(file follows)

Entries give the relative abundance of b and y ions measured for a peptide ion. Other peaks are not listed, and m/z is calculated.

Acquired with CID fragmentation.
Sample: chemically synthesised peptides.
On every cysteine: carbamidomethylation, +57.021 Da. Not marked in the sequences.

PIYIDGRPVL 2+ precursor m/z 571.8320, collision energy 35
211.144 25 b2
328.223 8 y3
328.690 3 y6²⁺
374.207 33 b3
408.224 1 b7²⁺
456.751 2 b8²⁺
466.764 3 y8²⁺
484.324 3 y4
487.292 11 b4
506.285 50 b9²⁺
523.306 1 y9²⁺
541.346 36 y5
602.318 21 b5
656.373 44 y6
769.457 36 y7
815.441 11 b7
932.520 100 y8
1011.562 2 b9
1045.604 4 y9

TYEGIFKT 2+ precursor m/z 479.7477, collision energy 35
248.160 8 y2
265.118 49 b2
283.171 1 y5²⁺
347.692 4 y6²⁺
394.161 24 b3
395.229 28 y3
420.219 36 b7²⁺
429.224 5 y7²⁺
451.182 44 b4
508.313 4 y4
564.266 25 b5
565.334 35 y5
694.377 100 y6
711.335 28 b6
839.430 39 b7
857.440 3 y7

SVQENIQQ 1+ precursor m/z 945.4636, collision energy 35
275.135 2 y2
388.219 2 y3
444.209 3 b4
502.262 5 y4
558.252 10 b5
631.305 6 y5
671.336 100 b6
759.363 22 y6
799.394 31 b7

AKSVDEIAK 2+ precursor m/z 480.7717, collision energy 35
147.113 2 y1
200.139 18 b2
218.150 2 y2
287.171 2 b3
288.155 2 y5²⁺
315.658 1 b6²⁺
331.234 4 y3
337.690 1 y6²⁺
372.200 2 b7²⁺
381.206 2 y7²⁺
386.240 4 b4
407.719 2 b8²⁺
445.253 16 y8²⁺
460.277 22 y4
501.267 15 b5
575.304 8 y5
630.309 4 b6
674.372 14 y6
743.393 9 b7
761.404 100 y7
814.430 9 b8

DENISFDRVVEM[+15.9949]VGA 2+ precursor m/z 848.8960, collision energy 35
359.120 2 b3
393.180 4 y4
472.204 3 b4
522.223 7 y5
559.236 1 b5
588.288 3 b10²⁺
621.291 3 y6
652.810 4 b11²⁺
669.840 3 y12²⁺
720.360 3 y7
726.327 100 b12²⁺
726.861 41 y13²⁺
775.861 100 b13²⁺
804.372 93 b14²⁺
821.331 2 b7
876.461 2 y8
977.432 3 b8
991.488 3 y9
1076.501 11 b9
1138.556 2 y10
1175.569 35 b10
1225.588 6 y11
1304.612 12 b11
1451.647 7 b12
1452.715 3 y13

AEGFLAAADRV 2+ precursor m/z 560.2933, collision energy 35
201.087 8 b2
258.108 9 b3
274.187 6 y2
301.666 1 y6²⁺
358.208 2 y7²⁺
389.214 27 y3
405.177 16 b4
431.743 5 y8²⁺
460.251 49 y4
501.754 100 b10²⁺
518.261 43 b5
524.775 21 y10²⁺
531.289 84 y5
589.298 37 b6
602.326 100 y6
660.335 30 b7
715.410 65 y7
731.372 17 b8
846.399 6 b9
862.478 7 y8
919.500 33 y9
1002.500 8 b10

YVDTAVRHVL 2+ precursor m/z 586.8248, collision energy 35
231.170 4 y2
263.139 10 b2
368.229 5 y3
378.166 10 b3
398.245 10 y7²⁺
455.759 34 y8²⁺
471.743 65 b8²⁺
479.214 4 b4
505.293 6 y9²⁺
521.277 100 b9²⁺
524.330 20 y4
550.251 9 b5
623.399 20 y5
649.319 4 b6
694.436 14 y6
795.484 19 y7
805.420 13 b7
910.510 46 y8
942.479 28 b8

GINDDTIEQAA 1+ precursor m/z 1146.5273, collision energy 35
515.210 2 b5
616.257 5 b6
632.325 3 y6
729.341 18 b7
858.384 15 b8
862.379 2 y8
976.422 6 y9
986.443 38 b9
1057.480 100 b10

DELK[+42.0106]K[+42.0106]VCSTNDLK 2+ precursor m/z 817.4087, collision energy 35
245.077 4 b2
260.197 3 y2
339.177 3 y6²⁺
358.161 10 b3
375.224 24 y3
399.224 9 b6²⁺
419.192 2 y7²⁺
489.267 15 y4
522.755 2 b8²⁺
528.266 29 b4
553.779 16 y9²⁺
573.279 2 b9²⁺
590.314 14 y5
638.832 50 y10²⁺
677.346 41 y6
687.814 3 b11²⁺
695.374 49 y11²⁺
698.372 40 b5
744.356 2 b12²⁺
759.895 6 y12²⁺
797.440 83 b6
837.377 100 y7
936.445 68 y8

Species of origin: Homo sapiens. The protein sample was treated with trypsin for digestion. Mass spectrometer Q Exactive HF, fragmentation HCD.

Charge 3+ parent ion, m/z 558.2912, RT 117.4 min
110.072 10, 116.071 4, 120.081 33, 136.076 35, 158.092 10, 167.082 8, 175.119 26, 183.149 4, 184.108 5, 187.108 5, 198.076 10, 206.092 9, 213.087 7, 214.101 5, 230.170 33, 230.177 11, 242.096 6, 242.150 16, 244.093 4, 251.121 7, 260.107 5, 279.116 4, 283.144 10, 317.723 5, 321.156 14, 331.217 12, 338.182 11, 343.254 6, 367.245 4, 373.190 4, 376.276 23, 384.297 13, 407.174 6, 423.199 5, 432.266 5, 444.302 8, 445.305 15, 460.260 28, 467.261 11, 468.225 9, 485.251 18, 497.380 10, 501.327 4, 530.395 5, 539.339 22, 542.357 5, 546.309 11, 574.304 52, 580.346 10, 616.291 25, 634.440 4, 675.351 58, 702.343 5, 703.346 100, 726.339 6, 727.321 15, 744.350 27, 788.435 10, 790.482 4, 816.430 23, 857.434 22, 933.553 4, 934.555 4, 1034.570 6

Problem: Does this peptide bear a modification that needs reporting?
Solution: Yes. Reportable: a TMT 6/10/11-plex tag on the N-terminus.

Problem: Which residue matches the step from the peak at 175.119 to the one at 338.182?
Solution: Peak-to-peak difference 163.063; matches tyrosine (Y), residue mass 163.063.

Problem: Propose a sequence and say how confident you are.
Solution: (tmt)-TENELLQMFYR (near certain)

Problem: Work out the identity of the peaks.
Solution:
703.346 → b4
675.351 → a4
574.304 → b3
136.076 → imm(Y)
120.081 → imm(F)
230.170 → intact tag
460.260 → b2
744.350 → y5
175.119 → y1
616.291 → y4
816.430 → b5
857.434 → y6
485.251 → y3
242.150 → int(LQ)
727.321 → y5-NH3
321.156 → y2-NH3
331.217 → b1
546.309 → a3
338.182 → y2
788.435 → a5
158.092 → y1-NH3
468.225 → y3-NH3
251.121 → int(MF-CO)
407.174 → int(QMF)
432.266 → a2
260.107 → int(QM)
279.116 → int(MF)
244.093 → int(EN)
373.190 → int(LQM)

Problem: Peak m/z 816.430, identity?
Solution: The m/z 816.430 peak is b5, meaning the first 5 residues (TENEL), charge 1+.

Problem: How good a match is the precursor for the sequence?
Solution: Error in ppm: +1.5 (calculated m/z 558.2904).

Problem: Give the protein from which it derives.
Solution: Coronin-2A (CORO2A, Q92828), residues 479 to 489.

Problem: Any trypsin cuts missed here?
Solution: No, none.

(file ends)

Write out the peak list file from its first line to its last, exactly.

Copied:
Entries give the relative abundance of b and y ions measured for a peptide ion. Other peaks are not listed, and m/z is calculated.

Acquired with CID fragmentation.
Sample: chemically synthesised peptides.
On every cysteine: carbamidomethylation, +57.021 Da. Not marked in the sequences.

PIYIDGRPVL 2+ precursor m/z 571.8320, collision energy 35
211.144 25 b2
328.223 8 y3
328.690 3 y6²⁺
374.207 33 b3
408.224 1 b7²⁺
456.751 2 b8²⁺
466.764 3 y8²⁺
484.324 3 y4
487.292 11 b4
506.285 50 b9²⁺
523.306 1 y9²⁺
541.346 36 y5
602.318 21 b5
656.373 44 y6
769.457 36 y7
815.441 11 b7
932.520 100 y8
1011.562 2 b9
1045.604 4 y9

TYEGIFKT 2+ precursor m/z 479.7477, collision energy 35
248.160 8 y2
265.118 49 b2
283.171 1 y5²⁺
347.692 4 y6²⁺
394.161 24 b3
395.229 28 y3
420.219 36 b7²⁺
429.224 5 y7²⁺
451.182 44 b4
508.313 4 y4
564.266 25 b5
565.334 35 y5
694.377 100 y6
711.335 28 b6
839.430 39 b7
857.440 3 y7

SVQENIQQ 1+ precursor m/z 945.4636, collision energy 35
275.135 2 y2
388.219 2 y3
444.209 3 b4
502.262 5 y4
558.252 10 b5
631.305 6 y5
671.336 100 b6
759.363 22 y6
799.394 31 b7

AKSVDEIAK 2+ precursor m/z 480.7717, collision energy 35
147.113 2 y1
200.139 18 b2
218.150 2 y2
287.171 2 b3
288.155 2 y5²⁺
315.658 1 b6²⁺
331.234 4 y3
337.690 1 y6²⁺
372.200 2 b7²⁺
381.206 2 y7²⁺
386.240 4 b4
407.719 2 b8²⁺
445.253 16 y8²⁺
460.277 22 y4
501.267 15 b5
575.304 8 y5
630.309 4 b6
674.372 14 y6
743.393 9 b7
761.404 100 y7
814.430 9 b8

DENISFDRVVEM[+15.9949]VGA 2+ precursor m/z 848.8960, collision energy 35
359.120 2 b3
393.180 4 y4
472.204 3 b4
522.223 7 y5
559.236 1 b5
588.288 3 b10²⁺
621.291 3 y6
652.810 4 b11²⁺
669.840 3 y12²⁺
720.360 3 y7
726.327 100 b12²⁺
726.861 41 y13²⁺
775.861 100 b13²⁺
804.372 93 b14²⁺
821.331 2 b7
876.461 2 y8
977.432 3 b8
991.488 3 y9
1076.501 11 b9
1138.556 2 y10
1175.569 35 b10
1225.588 6 y11
1304.612 12 b11
1451.647 7 b12
1452.715 3 y13

AEGFLAAADRV 2+ precursor m/z 560.2933, collision energy 35
201.087 8 b2
258.108 9 b3
274.187 6 y2
301.666 1 y6²⁺
358.208 2 y7²⁺
389.214 27 y3
405.177 16 b4
431.743 5 y8²⁺
460.251 49 y4
501.754 100 b10²⁺
518.261 43 b5
524.775 21 y10²⁺
531.289 84 y5
589.298 37 b6
602.326 100 y6
660.335 30 b7
715.410 65 y7
731.372 17 b8
846.399 6 b9
862.478 7 y8
919.500 33 y9
1002.500 8 b10

YVDTAVRHVL 2+ precursor m/z 586.8248, collision energy 35
231.170 4 y2
263.139 10 b2
368.229 5 y3
378.166 10 b3
398.245 10 y7²⁺
455.759 34 y8²⁺
471.743 65 b8²⁺
479.214 4 b4
505.293 6 y9²⁺
521.277 100 b9²⁺
524.330 20 y4
550.251 9 b5
623.399 20 y5
649.319 4 b6
694.436 14 y6
795.484 19 y7
805.420 13 b7
910.510 46 y8
942.479 28 b8

GINDDTIEQAA 1+ precursor m/z 1146.5273, collision energy 35
515.210 2 b5
616.257 5 b6
632.325 3 y6
729.341 18 b7
858.384 15 b8
862.379 2 y8
976.422 6 y9
986.443 38 b9
1057.480 100 b10

DELK[+42.0106]K[+42.0106]VCSTNDLK 2+ precursor m/z 817.4087, collision energy 35
245.077 4 b2
260.197 3 y2
339.177 3 y6²⁺
358.161 10 b3
375.224 24 y3
399.224 9 b6²⁺
419.192 2 y7²⁺
489.267 15 y4
522.755 2 b8²⁺
528.266 29 b4
553.779 16 y9²⁺
573.279 2 b9²⁺
590.314 14 y5
638.832 50 y10²⁺
677.346 41 y6
687.814 3 b11²⁺
695.374 49 y11²⁺
698.372 40 b5
744.356 2 b12²⁺
759.895 6 y12²⁺
797.440 83 b6
837.377 100 y7
936.445 68 y8

Species of origin: Homo sapiens. The protein sample was treated with trypsin for digestion. Mass spectrometer Q Exactive HF, fragmentation HCD.

Charge 3+ parent ion, m/z 558.2912, RT 117.4 min
110.072 10, 116.071 4, 120.081 33, 136.076 35, 158.092 10, 167.082 8, 175.119 26, 183.149 4, 184.108 5, 187.108 5, 198.076 10, 206.092 9, 213.087 7, 214.101 5, 230.170 33, 230.177 11, 242.096 6, 242.150 16, 244.093 4, 251.121 7, 260.107 5, 279.116 4, 283.144 10, 317.723 5, 321.156 14, 331.217 12, 338.182 11, 343.254 6, 367.245 4, 373.190 4, 376.276 23, 384.297 13, 407.174 6, 423.199 5, 432.266 5, 444.302 8, 445.305 15, 460.260 28, 467.261 11, 468.225 9, 485.251 18, 497.380 10, 501.327 4, 530.395 5, 539.339 22, 542.357 5, 546.309 11, 574.304 52, 580.346 10, 616.291 25, 634.440 4, 675.351 58, 702.343 5, 703.346 100, 726.339 6, 727.321 15, 744.350 27, 788.435 10, 790.482 4, 816.430 23, 857.434 22, 933.553 4, 934.555 4, 1034.570 6

Problem: Does this peptide bear a modification that needs reporting?
Solution: Yes. Reportable: a TMT 6/10/11-plex tag on the N-terminus.

Problem: Which residue matches the step from the peak at 175.119 to the one at 338.182?
Solution: Peak-to-peak difference 163.063; matches tyrosine (Y), residue mass 163.063.

Problem: Propose a sequence and say how confident you are.
Solution: (tmt)-TENELLQMFYR (near certain)

Problem: Work out the identity of the peaks.
Solution:
703.346 → b4
675.351 → a4
574.304 → b3
136.076 → imm(Y)
120.081 → imm(F)
230.170 → intact tag
460.260 → b2
744.350 → y5
175.119 → y1
616.291 → y4
816.430 → b5
857.434 → y6
485.251 → y3
242.150 → int(LQ)
727.321 → y5-NH3
321.156 → y2-NH3
331.217 → b1
546.309 → a3
338.182 → y2
788.435 → a5
158.092 → y1-NH3
468.225 → y3-NH3
251.121 → int(MF-CO)
407.174 → int(QMF)
432.266 → a2
260.107 → int(QM)
279.116 → int(MF)
244.093 → int(EN)
373.190 → int(LQM)

Problem: Peak m/z 816.430, identity?
Solution: The m/z 816.430 peak is b5, meaning the first 5 residues (TENEL), charge 1+.

Problem: How good a match is the precursor for the sequence?
Solution: Error in ppm: +1.5 (calculated m/z 558.2904).

Problem: Give the protein from which it derives.
Solution: Coronin-2A (CORO2A, Q92828), residues 479 to 489.

Problem: Any trypsin cuts missed here?
Solution: No, none.